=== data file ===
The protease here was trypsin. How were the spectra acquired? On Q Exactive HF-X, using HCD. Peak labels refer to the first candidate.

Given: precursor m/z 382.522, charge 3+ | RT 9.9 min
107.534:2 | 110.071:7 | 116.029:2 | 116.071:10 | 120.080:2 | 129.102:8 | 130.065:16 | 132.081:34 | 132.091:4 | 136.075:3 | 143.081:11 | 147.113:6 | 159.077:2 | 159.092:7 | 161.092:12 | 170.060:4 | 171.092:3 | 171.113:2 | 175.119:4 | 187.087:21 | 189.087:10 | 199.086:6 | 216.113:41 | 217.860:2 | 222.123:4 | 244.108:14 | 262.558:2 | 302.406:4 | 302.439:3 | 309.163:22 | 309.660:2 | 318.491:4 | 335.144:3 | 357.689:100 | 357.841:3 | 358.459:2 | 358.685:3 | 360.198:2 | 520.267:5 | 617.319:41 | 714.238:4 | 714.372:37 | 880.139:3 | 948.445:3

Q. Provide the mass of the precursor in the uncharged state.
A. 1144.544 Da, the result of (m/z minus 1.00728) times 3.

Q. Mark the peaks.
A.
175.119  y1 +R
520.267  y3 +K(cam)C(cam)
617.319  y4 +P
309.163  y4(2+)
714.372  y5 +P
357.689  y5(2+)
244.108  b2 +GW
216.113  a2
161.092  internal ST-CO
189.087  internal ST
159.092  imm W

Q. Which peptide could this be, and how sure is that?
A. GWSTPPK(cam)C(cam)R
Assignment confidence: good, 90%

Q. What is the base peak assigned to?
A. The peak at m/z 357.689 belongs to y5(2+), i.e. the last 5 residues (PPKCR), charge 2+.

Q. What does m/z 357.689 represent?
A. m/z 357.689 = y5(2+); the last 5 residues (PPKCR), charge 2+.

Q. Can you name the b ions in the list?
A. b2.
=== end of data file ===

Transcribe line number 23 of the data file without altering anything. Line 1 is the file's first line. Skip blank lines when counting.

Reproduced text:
A. The peak at m/z 357.689 belongs to y5(2+), i.e. the last 5 residues (PPKCR), charge 2+.